Doug Lung /
07.17.2009 03:20 PM
Pete Putman Examines Low-Band VHF DTV Problems

While researching stories for this week's RF Report, I came across an excellent description of the problems encountered by Philadelphia’s Channels 6. Pete Putman ( in his Tech Talk page ”I've Got The Low Band DTV Blues...” describes the known problems with low-VHF channels — propagation enhancement, a requirement for very large antennas for efficient reception, and noise from a variety of electrical and electronic equipment.

On his Web page, Putman displays spectrum analyzer photos of the WPVI-TV Channel 6 DTV signal before and after its power increase, including a display of Channels 2 through 13. The interesting thing is that Channel 6 is significantly stronger than the high-band VHF stations he received.

The photos, however, show another problem—the presence of very strong FM stations as close as 88.5 MHz that can slip through filters in the NTIA converter boxes. Also, if a preamplified antenna is used to boost signal levels, intermodulation generated by the multiple FM carriers can fall in the middle of the Channel 6 DTV signal.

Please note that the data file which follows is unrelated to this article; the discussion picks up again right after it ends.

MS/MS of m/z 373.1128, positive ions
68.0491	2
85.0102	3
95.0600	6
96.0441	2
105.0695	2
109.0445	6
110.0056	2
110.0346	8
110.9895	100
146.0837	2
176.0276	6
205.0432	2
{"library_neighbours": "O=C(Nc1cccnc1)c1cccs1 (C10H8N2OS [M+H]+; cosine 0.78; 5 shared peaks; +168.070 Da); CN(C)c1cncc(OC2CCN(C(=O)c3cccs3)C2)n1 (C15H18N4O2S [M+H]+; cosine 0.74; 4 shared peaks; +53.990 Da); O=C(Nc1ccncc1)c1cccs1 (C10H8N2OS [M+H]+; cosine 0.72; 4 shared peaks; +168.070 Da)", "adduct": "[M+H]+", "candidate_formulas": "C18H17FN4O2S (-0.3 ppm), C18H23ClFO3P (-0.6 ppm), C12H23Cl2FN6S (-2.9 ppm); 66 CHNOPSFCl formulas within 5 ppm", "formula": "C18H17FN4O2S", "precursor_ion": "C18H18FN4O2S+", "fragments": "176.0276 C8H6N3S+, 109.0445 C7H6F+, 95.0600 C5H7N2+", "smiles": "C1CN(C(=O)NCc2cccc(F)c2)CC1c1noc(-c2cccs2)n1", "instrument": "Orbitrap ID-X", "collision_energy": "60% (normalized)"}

After painting a depressing picture of FM interference to Channel 6 reception, Putman offers a few tips. Attenuators are the first thing to try, but he cautions they should be in the VHF antenna line only — not the UHF antenna feed. Since most FM stations use circular polarization, Pete suggests “flattening out” rabbit ears or using a bar antenna to reduce FM interference. A good antenna, and one that is easily constructed, is a folded dipole. He provides a link to a Web site with information on how to build one.

Pete Putman’s Web site also has some information on high-band VHF reception. Check it out!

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Posted by: Brian Smith
Tue, 07-21-2009 04:40 PM Report Comment
We have building penetration and propagation problems on high-band VHF too, as well as actual (though not predicted) coverage loss, even though the grade B digital contour almost exactly matches our old channel 2 Grade B.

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